Here in the Willamette Valley, there is so much that can be grown out of doors through the entire year.  Winter hardy greens top the list, but root crops like carrots, beets, turnips, and rutabagas can also stay in the ground and be harvested from through the winter, and the really fun stuff is the overwintering sprouting broccolis and cauliflowers that are such a treat come the end of the cold season.

The only hitch, for us at least, is the space winter growing requires.  To continue harvesting in the same quantity as we do for the rest of the year, we need to have winter vegetables in a lot more ground than we need for that amount in warmer months.  Since things aren’t growing at all for a good twelve weeks of that time and growing slowly for the rest of it, we have to plan differently.  With much of our usable growing space wet (albeit highly fertile) from December through May, we still haven’t been able to grow as much as we would like.

This year we were really excited to use the dry acreage we are leasing near town to grow more for winter, but are now equally disappointed because those vegetables attracted foraging deer who ended up eating everything we planted there–kales, radicchios, chicories, red mustards, chard, perpetual spinach, turnips.  They kindly left the arugula and green mustards, but being so far away from that space, it felt hard to protect those crops and we aren’t necessarily keen on putting up deer fencing over there right now.  Here at our place, even when we see some deer activity in the winter, we have the easy protection of our dog to keep them at bay.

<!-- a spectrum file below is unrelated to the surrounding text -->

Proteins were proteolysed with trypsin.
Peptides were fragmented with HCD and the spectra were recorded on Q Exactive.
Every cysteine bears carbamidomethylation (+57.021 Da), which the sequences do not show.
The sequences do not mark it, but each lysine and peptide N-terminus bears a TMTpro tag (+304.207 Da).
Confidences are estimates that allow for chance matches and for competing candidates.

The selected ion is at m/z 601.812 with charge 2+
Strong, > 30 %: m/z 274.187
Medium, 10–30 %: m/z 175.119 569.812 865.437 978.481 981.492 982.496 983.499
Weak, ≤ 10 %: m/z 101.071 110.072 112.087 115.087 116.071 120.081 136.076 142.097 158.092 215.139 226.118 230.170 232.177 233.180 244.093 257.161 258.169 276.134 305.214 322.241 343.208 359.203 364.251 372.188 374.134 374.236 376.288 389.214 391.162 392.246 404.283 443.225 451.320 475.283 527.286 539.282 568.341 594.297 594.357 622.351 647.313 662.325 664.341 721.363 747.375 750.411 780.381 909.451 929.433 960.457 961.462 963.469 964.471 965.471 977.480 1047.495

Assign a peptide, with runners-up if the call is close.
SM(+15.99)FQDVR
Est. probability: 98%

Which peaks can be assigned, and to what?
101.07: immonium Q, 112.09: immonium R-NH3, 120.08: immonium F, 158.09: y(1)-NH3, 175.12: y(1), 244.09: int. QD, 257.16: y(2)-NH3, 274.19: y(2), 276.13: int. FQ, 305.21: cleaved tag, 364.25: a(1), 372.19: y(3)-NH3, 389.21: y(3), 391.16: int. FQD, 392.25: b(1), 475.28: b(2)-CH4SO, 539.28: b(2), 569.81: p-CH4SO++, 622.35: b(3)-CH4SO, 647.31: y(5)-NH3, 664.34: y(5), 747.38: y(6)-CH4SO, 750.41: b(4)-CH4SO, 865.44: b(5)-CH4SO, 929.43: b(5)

And so, the winter growing part of our operation is still the part we still struggle with.  Many people are amazed that we have what we do at market but we know that we could have a lot more.  And people really, really love our winter greens.  Growing them out of doors in the cold produces the most wonderful flavor, and to be eating something so fresh and alive in the coldest months is awesome, we aren’t coming close to meeting the demand for them.  Even as we get ready to put up our first hoophouses on the farm, we don’t want that to be our main solution to having more to harvest for the winter market and ultimately, for a full season CSA too.

A puzzle we are working on–just as there are always are in the farming business–but one we feel we can solve.  That is part of what keeps us on our toes and ever humble in the work we do.

This morning, the sky was on fire, Mt. Hood so breathtaking in the sky against those colors.  It will be a beautiful market day.  We are heading out now with some delicious greens, thankful for what we do have and for yet another Saturday to visit with the community and continue “farming” year round.